The government response in the past had been to create ever more crimes punishable by death. It has been estimated that by the early nineteenth century something like 223 crimes carried the death penalty. This was known as the Bloody Code. Some crimes were laughably specific – like damaging Westminster Bridge or impersonating a Chelsea Pensioner or blacking up at night. However, setting an example rather than vengeance was the main purpose of these penalties and increasing numbers were reprieved or transported
Changing Ideas About the Causes of Crime
By 1850 most of the Bloody Code had been swept away, execution was confined to murder and treason, and executions were few in number. Prison sentences became the most common form of punishment and prisons themselves were turned from death traps into habitable institutions. At the same time police forces had been set up to prevent and detect crime. How had this come about Clearly the reformers were important but they would have made little headway had not the attitudes of both the people and the government changed. People came to feel that the existing system was not working; the government came to see that it had a responsibility to intervene.
Why were harsh penalties swept away at a time of rising crime Because, as we have indicated, the system obviously was not working. Juries became unwilling to convict because they thought punishments were unfair and out of proportion to the crime. Thus property was not protected, criminals got off and others were not deterred. The feeling grew that the punishment should match the crime and the feeling also grew that criminals could be reformed by the correct punishment; they might learn the error of their ways and be given a second chance to become useful citizens. (There was also a growing feeling that wretched living and working conditions were a root cause of crime and reformers recognized that something had to be done in these areas too.) Sir Samuel Romilly campaigned tirelessly against the Bloody Code and much of its abolition was undertaken by Sir Robert Peel who was Home Secretary 1822-7; 1828-30. He in turn was influenced by Jeremy Bentham who advocated practical enforceable laws so that society might be regulated more efficiently. Accordingly most capital crimes were abolished in the 1820s and 1830s. The alternatives to the death penalty were transportation and imprisonment.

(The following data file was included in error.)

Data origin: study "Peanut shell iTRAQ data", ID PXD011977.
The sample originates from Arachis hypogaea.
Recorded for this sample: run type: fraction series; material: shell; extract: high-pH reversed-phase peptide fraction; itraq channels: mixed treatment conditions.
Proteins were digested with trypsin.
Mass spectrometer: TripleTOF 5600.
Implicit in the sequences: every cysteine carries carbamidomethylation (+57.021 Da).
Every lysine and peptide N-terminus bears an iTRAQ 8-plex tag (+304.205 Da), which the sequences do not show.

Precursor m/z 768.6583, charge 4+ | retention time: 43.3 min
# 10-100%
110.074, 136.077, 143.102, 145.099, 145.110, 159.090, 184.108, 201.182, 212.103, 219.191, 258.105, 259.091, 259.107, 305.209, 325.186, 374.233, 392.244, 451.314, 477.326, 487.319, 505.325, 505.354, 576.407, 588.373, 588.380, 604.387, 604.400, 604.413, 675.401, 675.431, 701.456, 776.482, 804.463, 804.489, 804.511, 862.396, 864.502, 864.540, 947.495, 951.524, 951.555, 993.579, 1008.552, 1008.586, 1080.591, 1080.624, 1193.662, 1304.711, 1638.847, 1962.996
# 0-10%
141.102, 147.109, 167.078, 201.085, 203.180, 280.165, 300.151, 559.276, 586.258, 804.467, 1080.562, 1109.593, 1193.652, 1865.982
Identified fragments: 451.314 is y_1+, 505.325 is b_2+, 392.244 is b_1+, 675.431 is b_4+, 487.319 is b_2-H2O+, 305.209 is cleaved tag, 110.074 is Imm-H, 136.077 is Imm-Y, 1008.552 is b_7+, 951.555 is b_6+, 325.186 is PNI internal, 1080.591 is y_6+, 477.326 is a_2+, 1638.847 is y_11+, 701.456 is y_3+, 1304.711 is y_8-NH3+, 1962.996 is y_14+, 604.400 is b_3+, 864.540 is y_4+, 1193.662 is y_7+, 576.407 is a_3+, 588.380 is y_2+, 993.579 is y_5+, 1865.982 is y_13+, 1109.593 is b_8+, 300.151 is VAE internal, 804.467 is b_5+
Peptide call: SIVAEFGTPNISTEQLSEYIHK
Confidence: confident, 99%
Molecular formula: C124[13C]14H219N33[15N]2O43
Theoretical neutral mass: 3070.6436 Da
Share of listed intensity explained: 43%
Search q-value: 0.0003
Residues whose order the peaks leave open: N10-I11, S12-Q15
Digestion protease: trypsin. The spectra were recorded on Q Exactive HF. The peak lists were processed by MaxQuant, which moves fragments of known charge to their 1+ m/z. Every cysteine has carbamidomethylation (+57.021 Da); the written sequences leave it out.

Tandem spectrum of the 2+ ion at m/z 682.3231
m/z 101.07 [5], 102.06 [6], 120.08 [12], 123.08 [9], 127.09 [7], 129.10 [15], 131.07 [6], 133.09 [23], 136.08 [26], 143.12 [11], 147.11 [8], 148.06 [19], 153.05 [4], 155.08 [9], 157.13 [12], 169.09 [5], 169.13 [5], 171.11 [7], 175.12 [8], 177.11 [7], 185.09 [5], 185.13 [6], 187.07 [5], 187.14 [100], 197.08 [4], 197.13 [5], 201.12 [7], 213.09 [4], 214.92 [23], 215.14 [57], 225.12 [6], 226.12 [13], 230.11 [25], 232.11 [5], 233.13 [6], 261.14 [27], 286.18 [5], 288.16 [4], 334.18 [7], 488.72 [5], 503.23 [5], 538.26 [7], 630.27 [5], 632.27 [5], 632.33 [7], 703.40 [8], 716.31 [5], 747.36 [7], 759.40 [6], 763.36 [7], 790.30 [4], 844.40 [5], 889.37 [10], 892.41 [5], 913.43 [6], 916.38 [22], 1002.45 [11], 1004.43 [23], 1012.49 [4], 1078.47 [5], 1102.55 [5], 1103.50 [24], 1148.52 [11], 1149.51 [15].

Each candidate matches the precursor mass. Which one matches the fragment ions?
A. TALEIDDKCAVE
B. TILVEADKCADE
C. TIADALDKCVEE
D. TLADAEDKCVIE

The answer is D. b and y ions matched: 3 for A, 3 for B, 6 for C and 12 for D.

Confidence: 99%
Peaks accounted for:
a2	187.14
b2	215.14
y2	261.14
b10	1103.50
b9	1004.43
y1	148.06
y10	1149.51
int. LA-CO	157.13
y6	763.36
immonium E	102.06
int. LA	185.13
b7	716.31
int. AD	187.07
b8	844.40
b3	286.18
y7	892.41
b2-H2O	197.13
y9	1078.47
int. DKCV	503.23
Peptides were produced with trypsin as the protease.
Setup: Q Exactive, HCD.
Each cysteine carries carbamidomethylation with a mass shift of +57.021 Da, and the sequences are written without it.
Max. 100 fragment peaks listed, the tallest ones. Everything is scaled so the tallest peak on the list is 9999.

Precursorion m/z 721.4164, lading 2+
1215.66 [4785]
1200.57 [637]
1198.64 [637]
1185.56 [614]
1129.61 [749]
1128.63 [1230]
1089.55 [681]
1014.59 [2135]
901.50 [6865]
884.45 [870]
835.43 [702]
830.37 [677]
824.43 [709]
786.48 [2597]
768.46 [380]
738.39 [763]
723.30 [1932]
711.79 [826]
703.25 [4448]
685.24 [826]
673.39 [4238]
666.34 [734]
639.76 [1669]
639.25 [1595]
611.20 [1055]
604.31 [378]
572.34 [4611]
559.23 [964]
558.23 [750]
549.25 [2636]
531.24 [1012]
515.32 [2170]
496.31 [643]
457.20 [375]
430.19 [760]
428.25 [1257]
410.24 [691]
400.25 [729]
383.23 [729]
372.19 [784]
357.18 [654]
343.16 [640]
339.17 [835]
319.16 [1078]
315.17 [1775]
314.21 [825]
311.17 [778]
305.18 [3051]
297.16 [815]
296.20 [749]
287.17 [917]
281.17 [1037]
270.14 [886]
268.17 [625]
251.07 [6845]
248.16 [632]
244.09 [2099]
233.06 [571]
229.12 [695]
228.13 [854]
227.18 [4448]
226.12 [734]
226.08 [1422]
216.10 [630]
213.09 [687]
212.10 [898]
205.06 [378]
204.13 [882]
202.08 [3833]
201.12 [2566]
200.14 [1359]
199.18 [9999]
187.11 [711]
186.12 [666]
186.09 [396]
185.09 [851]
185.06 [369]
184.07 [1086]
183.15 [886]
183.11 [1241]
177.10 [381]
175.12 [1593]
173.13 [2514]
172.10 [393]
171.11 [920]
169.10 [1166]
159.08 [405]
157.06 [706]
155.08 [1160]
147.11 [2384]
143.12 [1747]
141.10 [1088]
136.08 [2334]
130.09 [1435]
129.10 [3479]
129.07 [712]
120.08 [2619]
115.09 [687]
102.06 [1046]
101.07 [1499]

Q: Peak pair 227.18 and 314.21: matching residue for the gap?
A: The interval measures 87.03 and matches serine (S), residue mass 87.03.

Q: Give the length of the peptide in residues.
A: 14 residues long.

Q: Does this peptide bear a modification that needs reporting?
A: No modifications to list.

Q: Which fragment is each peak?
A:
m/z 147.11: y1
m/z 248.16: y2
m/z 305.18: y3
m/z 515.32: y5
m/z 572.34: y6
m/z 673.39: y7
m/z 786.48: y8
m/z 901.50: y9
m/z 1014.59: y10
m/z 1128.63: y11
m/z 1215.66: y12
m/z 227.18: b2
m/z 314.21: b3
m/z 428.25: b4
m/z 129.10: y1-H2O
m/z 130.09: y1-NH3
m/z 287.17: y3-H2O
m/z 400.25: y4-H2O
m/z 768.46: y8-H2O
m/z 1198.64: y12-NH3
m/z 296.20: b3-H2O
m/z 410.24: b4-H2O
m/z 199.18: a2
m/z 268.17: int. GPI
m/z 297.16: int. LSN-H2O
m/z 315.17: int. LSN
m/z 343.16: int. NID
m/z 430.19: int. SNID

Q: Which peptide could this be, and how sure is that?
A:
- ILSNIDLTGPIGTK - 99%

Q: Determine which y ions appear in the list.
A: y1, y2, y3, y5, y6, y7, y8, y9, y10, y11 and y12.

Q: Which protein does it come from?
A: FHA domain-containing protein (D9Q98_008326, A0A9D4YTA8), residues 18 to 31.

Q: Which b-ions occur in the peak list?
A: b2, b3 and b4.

Transportation, Prison and Prison Reform
From the middle of the 17th century until 1867 convicts were transported to the colonies. In the 18th century many were sent to America but after US independence Australia became the main destination. Over 150,000 (mainly men) were transported to Australia, the most famous being the Tolpuddle Martyrs who had been sentenced in 1834 for trying to form a trade union. Transportation was a good alternative to the death penalty when the crime was not too severe, it removed criminals from Britain and initially saved the cost of imprisonment. At first conditions on the convict ships were dreadful and many died on the long journey but matters did improve. Once in Australia the convicts had to work for the settlers for 7 or 14 years, or life depending upon their sentence. However, between 1840 and 1867 transportation was wound up, largely as a result of pressure from the colonies themselves. From mid-century the discovery of gold and rising prosperity in Australia made transportation seem more like an opportunity than a punishment. In addition, the cost came to exceed that of imprisonment and in any case British rule over Australia was by now firmly established.
Before the 19th century prisons were dreadful places. All types of people were simply locked up together: men, women and children; murderers, debtors and lunatics. The prisons themselves were unhygienic – damp, overcrowded with no toilets or running water. Many died from disease. The prisons were privately run and payments to the gaoler could buy you better circumstances. However, if you had no money you could not pay the fee to leave even if you had served your sentence.